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Letters

LETTERS: Keep hypocrisy out of reproductive health

vaccine
A medical worker administer a vaccine to a child. FILE PHOTO | NMG 

I would like to respond to an article published in the Business Daily on June 25, 2019, headlined ‘Catholics in standoff with Health ministry over cancer jab’.

The Kenya Catholic Doctors Association (KCDA) has once again demonstrated that they have a hidden agenda against vaccines.

The doctors reportedly objected to the vaccination of girls against Human Papilloma Virus (HPV) as a preventive measure against cancer of the cervix.

The vaccine targets girls aged nine-10 (or roughly those in Class Four and Five) and above.

Cancer of the cervix is the second commonest cancer in Kenyan women after breast cancer, and the fourth globally.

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HPV, a common sexually transmitted infection (STI), facilitates the development of cancer of the cervix, among others.

According to a report by the Information Centre on HPV and Cancer, about 5,250 new cervical cancer cases are diagnosed annually in Kenya and about 3,286 such cases result in death every year.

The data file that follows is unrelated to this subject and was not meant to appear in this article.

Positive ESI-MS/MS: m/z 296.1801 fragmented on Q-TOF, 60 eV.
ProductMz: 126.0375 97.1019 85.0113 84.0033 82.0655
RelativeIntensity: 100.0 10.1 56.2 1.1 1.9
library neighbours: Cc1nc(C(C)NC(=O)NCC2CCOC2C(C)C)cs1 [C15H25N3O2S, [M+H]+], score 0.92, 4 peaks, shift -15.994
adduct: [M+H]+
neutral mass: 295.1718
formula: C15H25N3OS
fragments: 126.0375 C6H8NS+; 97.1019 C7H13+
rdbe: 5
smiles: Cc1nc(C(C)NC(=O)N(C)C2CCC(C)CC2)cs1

The World Health Organisation recommends that all girls aged above 10 should get two doses of HPV vaccine given six and 12 months apart.

The vaccine is most effective when given before a girl is exposed to the virus and is one of the most effective methods for preventing HPV.

For those who have not been vaccinated the recommendation is that it takes place up to the age of 25-26 for all females.

There is no research evidence that the vaccination is associated with early initiation of sexual activity or risky sexual behaviour or perceptions about STIs as the KCDA wants to make parents believe.

So why are the Catholic doctors against the HPV vaccine?

“The only safe, affordable and effective method is abstinence,” that is what they are reported to have said. Sounds familiar?

The usual dogma and hypocrisy around sexual and reproductive health are disguised as evidence. It is never one way.

Are they condemning girls to an asexual life? When the girls eventually get married will the chastity continue to protect them?

In prevention science, you do not wait for the disease, and it is never too early to prevent. Isn’t prevention better than cure?

Saying that chastity is the only effective means of controlling cervical cancer is tantamount to prescribing one method for all women. Why limit our girls and women to one hierarchy-approved method?

Boaz Otieno-Nyunya, chairman, Kenya Medical Association’s Reproductive Health Standing Committee.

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